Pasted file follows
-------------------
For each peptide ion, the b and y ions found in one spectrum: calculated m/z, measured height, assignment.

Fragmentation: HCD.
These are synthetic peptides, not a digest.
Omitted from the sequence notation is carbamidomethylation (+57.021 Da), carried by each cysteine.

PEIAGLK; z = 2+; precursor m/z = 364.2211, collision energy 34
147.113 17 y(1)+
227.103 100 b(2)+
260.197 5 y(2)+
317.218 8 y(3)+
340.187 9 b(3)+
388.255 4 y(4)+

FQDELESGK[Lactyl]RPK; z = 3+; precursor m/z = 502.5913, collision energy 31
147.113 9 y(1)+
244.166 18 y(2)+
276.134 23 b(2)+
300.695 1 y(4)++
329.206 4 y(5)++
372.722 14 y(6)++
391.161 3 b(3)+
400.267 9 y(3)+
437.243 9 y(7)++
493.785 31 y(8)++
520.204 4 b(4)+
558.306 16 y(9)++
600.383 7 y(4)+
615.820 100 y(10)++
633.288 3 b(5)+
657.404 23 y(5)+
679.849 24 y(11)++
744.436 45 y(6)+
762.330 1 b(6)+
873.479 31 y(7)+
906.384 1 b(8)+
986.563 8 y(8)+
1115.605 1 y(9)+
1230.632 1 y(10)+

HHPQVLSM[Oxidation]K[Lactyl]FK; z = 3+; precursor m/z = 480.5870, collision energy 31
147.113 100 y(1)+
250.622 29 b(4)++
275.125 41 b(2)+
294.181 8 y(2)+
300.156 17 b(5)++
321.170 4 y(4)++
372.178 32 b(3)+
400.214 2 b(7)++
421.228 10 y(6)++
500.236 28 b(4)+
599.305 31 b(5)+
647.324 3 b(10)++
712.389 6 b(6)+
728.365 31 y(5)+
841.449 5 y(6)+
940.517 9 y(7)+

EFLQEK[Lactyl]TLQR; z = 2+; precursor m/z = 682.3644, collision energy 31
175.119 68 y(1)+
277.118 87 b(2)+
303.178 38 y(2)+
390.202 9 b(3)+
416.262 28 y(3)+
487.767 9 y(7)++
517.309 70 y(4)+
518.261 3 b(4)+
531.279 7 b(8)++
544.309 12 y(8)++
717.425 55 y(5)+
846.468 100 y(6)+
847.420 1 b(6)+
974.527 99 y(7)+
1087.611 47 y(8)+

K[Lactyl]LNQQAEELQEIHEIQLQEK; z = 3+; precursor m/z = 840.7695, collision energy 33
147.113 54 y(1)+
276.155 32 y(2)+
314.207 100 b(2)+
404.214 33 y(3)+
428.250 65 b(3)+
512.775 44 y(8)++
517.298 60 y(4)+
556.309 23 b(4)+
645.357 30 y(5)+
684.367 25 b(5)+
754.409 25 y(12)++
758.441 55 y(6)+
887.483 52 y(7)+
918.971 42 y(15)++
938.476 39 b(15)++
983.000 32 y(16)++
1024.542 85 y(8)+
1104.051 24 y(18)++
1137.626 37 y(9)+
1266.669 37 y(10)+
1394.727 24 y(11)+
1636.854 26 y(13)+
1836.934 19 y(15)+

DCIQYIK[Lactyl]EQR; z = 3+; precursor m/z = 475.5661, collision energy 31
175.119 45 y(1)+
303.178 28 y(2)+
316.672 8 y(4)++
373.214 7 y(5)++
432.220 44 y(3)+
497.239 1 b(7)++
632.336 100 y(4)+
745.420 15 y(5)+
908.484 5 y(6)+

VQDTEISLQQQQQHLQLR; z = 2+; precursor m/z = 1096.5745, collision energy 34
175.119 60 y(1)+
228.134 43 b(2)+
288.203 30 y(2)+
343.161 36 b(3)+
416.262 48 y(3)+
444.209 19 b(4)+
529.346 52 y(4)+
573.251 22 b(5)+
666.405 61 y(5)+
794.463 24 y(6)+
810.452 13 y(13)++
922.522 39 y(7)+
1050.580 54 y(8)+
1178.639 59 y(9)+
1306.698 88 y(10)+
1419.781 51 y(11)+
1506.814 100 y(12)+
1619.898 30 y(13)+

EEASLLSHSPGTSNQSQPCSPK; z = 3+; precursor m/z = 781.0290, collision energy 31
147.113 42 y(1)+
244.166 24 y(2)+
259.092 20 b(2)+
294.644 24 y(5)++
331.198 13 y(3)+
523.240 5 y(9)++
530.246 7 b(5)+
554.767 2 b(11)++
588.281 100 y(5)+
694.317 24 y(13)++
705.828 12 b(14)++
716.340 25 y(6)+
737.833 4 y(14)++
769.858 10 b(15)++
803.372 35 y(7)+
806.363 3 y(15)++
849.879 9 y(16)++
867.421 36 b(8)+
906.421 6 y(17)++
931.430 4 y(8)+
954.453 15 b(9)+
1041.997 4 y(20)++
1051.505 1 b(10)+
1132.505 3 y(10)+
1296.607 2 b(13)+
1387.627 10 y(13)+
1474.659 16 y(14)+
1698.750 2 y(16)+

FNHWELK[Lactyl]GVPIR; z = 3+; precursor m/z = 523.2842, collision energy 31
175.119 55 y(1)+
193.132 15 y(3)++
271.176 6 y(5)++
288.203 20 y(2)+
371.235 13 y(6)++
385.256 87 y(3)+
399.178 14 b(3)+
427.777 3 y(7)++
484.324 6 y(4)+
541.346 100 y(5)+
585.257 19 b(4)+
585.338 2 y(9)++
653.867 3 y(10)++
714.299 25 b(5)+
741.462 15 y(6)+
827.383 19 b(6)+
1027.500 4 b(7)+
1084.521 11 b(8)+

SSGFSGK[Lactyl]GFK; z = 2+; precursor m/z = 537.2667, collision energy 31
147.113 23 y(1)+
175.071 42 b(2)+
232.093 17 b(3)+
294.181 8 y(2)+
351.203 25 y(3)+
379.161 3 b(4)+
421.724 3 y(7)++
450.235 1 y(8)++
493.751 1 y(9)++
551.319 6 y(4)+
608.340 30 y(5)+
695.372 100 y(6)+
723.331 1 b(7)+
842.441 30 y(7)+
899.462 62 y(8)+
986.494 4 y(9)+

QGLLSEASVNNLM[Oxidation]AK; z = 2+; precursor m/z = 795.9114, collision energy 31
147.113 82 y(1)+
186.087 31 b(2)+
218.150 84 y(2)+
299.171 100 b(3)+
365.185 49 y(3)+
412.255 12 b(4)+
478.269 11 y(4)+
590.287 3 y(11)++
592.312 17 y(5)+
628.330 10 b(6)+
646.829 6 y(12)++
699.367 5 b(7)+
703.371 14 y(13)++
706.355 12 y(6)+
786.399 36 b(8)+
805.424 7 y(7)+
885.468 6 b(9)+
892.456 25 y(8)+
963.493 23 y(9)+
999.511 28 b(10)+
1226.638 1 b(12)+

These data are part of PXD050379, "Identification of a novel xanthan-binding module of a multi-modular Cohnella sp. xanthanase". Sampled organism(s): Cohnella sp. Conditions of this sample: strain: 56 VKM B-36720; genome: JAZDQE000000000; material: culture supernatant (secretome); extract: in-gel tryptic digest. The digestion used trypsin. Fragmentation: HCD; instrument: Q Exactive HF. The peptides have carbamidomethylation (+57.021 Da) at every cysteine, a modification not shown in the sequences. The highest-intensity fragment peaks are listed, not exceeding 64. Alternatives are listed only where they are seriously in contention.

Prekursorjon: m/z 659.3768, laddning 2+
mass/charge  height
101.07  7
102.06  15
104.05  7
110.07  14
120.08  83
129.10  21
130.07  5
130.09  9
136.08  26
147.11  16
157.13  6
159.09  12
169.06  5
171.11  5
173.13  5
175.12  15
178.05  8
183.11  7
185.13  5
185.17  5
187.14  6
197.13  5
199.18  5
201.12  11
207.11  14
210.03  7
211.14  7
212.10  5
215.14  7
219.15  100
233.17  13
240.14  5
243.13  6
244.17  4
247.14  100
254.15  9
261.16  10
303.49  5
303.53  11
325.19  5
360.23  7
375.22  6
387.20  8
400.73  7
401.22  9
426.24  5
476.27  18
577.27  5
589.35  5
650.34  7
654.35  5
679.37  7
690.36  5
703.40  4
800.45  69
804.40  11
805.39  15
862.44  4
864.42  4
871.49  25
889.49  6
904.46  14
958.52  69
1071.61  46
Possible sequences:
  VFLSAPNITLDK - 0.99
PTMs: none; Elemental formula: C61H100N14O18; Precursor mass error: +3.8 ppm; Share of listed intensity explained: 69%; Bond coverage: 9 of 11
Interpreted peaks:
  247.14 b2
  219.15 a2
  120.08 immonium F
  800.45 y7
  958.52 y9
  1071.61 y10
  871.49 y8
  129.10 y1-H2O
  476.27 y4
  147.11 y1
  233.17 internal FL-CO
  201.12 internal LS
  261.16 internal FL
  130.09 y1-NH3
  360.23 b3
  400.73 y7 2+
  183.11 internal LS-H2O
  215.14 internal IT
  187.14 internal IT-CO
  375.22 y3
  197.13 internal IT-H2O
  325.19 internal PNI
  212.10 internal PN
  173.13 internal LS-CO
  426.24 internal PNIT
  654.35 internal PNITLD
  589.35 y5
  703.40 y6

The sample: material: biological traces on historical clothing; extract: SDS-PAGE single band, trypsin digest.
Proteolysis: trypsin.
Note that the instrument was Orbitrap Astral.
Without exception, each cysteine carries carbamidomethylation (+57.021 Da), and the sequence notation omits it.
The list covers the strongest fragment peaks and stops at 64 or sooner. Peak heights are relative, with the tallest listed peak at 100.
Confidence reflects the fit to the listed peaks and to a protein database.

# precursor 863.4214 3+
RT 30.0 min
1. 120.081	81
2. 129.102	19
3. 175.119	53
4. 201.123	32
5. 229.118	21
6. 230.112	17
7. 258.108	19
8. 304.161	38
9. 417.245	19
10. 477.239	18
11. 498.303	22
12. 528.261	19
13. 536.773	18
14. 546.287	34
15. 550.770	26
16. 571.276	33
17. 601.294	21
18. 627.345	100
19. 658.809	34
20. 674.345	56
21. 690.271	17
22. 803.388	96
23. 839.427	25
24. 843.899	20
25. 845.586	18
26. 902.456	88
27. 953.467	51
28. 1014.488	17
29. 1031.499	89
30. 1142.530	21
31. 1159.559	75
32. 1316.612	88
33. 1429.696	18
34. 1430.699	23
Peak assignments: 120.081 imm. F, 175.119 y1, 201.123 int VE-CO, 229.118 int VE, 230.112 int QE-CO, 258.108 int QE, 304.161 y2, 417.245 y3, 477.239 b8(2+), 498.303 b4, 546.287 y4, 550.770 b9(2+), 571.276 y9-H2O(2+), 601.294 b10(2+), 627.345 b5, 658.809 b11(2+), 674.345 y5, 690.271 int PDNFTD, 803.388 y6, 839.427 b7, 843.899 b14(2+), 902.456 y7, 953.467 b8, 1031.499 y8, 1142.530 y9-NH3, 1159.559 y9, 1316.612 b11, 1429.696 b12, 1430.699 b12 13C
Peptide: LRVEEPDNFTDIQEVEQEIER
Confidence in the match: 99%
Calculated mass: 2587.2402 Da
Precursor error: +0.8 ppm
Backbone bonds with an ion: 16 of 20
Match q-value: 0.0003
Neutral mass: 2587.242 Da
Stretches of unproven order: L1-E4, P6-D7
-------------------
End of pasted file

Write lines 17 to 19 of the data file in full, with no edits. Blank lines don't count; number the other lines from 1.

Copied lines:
329.206 4 y(5)++
372.722 14 y(6)++
391.161 3 b(3)+